Because several of the studies quoted from above use the word “Evidence” (two actually have the word in the title of their studies), it makes me wonder what the evidence really says when it comes to HFCS.  Hopefully by now we all realize that “Science” is whatever the highest bidder says it is.  For instance, the third quote above revealed that of the study’s four authors, there were financial COI (Conflicts of Interest) with ConAgra, Kraft Foods, PepsiCo, Weight Watchers, and the Corn Refiners Association.  In fact, one of the authors was a member of the CRA’s Scientific Advisory Panel, another was an “adviser” for ConAgra, while yet another got a number of his research grants from these or similar companies.  In fact, the lead author of this study lists PepsiCo as a partner right on his flippin “health-related” website (Rippe Lifestyle Institute).  Such is the nature of EVIDENCE-BASED MEDICINE — “Evidence” is whatever the person with the most money says it is.

My goal today is to look at what some of the studies on HFCS actually say.  Let’s find out who’s right in this argument — people like DR. ROBERT LUSTIG or Big Corporations / Big Government.  Before we do this, I want to take a few seconds to point out to you why it matters.  If you slowly scroll through my numerous posts on BLOOD SUGAR, you will begin to notice that Blood Sugar Dysregulation or high sugar consumption is being associated with almost every health problem imaginable, including virtually all of the AUTOIMMUNE DISEASES and CHRONIC INFLAMMATORY DEGENERATIVE DISEASES (you can click either link for lists). 

I honestly thought about trying to create my own “Super Page” on High Fructose Corn Syrup, but after looking at how much research there is on the topic (none of it good), I decided to leave you a few links to others who have at least to some degree, done the job for me.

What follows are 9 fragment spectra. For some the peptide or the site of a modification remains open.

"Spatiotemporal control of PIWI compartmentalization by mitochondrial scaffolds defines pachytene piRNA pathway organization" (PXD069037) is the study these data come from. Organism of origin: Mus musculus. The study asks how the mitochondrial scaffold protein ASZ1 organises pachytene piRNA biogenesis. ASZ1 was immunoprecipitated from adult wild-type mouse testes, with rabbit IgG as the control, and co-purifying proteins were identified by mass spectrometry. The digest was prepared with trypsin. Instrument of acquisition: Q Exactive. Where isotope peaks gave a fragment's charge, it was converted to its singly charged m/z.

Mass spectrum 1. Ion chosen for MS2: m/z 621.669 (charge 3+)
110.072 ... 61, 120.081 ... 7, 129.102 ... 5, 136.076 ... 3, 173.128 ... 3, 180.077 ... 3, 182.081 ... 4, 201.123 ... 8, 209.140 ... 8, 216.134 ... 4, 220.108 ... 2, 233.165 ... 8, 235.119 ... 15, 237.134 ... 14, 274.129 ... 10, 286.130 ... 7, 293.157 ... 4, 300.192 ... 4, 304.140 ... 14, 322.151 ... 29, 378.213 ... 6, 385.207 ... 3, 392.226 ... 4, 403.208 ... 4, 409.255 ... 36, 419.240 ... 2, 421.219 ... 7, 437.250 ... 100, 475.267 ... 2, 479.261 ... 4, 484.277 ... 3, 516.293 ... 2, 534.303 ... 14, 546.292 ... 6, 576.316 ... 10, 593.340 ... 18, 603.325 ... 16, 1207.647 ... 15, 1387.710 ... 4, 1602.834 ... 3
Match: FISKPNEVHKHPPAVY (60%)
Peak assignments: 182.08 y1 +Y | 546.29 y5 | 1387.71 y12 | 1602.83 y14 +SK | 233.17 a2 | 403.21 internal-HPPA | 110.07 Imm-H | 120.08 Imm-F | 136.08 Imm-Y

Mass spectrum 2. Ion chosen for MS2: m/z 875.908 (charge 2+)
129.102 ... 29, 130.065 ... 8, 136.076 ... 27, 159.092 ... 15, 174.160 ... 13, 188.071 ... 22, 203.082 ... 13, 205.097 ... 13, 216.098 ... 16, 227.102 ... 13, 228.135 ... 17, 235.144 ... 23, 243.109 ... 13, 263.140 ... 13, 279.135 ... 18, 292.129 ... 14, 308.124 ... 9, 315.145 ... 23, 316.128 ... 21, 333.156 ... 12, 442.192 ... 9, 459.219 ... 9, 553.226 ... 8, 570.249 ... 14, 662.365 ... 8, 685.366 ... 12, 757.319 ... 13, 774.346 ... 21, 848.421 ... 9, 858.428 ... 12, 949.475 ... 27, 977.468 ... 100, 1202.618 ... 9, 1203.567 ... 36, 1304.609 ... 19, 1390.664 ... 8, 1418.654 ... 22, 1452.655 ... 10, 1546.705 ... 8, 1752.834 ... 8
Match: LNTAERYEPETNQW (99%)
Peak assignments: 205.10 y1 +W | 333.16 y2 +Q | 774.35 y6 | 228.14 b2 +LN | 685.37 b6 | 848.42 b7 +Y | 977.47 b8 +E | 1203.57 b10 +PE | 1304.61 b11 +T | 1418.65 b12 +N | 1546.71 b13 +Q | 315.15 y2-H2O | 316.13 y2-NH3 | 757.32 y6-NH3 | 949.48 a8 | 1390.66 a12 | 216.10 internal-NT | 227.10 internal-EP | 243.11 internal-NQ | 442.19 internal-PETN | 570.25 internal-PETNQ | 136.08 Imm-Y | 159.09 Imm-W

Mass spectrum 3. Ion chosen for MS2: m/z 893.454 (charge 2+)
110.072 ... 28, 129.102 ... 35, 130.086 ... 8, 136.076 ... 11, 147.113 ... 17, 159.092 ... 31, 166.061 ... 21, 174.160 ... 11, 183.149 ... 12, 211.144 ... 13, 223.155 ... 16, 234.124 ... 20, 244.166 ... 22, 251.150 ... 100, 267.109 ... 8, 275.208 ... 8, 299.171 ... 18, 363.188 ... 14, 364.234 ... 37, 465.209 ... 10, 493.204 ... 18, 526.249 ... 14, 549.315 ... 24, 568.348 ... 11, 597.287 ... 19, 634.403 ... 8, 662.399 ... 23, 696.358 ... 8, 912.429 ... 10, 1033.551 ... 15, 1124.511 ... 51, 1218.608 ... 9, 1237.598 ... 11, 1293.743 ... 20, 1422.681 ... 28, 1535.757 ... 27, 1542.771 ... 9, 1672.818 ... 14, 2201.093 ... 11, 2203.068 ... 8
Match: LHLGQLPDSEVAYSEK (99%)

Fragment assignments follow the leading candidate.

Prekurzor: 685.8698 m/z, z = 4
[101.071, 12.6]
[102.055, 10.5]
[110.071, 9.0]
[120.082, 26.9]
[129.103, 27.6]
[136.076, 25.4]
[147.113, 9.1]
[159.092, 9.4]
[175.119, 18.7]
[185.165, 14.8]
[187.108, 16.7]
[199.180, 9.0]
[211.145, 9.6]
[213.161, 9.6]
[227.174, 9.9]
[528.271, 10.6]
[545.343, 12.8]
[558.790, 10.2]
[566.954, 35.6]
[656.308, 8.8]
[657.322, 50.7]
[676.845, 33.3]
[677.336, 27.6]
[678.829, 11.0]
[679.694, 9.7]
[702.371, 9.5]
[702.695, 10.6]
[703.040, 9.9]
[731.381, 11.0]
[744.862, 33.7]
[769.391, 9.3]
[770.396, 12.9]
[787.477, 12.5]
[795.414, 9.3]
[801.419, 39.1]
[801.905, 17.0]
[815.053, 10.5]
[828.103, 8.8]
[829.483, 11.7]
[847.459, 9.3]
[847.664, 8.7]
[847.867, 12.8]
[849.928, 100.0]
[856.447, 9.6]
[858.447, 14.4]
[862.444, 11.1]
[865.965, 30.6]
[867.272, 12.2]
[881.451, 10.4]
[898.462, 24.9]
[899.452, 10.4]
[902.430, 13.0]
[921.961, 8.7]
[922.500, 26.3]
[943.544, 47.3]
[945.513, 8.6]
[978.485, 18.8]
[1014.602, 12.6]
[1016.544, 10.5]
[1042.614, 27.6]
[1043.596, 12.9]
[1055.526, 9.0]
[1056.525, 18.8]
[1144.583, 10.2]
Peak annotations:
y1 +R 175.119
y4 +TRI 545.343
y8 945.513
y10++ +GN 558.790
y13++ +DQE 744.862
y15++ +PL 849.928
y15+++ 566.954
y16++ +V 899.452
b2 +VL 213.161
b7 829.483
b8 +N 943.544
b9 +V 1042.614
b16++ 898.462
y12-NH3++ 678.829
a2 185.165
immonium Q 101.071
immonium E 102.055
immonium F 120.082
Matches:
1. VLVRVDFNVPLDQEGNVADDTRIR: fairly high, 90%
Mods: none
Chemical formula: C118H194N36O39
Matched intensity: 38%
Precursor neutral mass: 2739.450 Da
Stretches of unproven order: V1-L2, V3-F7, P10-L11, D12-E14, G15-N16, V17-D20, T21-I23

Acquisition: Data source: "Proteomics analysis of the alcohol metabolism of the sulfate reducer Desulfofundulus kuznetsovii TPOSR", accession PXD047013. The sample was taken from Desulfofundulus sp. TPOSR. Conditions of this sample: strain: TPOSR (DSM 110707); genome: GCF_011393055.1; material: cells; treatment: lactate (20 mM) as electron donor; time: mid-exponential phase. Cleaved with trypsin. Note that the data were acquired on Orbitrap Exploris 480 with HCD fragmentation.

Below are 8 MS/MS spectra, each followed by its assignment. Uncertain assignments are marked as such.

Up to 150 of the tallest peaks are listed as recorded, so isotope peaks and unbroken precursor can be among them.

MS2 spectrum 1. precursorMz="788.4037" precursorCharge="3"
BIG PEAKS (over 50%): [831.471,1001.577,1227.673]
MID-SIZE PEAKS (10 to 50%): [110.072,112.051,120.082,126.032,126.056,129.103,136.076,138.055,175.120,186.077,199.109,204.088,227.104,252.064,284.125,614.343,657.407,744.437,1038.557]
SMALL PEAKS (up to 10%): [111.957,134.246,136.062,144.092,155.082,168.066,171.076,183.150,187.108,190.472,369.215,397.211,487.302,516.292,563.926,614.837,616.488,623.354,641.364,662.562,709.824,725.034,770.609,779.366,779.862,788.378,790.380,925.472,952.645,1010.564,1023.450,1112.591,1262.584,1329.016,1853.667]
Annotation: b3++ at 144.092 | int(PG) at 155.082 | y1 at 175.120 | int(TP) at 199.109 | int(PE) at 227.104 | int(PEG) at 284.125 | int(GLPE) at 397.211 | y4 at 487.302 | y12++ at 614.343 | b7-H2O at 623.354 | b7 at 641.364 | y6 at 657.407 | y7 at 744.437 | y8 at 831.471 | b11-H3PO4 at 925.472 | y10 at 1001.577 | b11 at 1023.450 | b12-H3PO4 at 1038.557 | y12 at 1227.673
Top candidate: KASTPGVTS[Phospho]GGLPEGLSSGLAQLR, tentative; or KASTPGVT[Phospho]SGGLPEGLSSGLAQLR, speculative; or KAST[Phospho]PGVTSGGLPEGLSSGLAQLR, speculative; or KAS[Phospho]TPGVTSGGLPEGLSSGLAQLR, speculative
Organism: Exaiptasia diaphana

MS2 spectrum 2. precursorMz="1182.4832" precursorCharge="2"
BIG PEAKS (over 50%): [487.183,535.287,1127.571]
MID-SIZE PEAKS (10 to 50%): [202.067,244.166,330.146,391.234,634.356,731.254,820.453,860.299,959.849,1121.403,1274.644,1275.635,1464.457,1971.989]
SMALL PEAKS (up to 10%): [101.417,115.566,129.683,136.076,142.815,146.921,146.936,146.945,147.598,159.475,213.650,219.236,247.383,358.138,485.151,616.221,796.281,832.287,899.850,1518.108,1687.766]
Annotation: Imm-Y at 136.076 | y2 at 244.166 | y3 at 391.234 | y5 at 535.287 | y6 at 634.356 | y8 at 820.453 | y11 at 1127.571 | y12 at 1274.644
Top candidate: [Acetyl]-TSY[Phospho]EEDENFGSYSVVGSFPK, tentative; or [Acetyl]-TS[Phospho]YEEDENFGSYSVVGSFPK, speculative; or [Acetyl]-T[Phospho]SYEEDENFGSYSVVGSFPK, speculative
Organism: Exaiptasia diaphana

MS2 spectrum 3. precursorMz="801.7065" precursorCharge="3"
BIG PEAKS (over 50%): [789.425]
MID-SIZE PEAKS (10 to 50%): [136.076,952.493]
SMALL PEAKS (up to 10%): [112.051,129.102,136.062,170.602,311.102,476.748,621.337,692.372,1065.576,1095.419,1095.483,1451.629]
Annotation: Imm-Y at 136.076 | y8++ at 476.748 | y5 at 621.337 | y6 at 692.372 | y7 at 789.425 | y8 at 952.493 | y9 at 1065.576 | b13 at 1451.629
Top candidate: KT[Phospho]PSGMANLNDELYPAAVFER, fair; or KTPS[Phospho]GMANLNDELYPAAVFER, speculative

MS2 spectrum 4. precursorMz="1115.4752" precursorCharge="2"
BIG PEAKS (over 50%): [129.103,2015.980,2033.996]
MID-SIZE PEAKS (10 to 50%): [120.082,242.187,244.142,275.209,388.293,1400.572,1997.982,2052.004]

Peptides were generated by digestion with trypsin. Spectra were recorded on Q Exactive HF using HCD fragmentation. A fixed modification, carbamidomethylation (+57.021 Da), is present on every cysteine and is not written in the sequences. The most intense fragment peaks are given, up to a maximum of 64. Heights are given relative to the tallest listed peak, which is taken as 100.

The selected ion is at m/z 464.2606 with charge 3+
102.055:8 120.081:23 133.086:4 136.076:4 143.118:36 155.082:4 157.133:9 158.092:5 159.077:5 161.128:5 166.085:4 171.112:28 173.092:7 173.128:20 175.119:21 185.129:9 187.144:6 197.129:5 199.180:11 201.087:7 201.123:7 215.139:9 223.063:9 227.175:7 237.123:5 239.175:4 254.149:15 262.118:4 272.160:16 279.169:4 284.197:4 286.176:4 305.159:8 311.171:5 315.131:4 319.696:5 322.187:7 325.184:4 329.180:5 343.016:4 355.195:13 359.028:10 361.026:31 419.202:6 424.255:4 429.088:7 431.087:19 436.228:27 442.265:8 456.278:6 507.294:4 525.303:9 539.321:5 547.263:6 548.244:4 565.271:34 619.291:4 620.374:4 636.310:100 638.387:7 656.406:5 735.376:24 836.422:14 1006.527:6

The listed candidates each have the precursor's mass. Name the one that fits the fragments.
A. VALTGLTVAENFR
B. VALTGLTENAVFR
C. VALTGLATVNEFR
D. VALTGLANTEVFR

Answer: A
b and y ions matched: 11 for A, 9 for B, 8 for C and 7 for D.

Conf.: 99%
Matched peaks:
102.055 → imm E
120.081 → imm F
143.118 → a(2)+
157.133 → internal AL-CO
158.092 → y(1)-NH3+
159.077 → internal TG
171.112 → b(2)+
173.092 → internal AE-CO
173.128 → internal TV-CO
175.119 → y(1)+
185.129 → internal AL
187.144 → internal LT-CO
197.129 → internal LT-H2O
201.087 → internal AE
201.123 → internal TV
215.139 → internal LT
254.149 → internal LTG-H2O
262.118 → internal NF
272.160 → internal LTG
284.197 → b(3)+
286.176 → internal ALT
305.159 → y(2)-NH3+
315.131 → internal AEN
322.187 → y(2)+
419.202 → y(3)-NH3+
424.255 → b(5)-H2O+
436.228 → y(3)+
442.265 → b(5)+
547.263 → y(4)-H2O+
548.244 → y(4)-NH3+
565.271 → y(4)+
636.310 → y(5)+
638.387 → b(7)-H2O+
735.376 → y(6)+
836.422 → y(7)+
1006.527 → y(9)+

• LIFE EXTENSION’S 2008 report on HFCS by Dana Flavin, MS, MD, PHD (Metabolic Danger of High-Fructose Corn Syrup). 

There are hundreds of similar articles I could have included (just go to PubMed).  HFCS is so ubiquitous to our society that it is extremely difficult to avoid — it’s in just about everything.  Just realize that despite most of what you are being told by the corn industry, who is heavily funded by our government in the form of subsidies, is not true.  Fructose — particularly in the massive amounts seen in HFCS — is metabolized differently in your body than glucose or other sugars.   I want to leave you with a quote from Dr. Andrew Siegel (Urologist / Surgeon / Author / Professor) from his wishfully-named website The Ban of HFCS in the U.S.

“Importantly, fructose is metabolized very differently from glucose.  Every cell in our bodies can metabolize glucose, but it is primarily the liver that metabolizes fructose. Fructose does not stimulate insulin release as does glucose, nor does it stimulate leptin (our satiety hormone).  Fructose, more readily than glucose, replenishes liver glycogen, and once the liver is saturated with glycogen, triglycerides (fats) are made and stored. So, too much HFCS and we end up with a fatty liver…and body!   The bottom line is that HFCS ingestion pushes our metabolism towards fat production and fat storage, potentially leading to obesity, diabetes, elevated cholesterol, high blood pressure and cardiovascular disease.”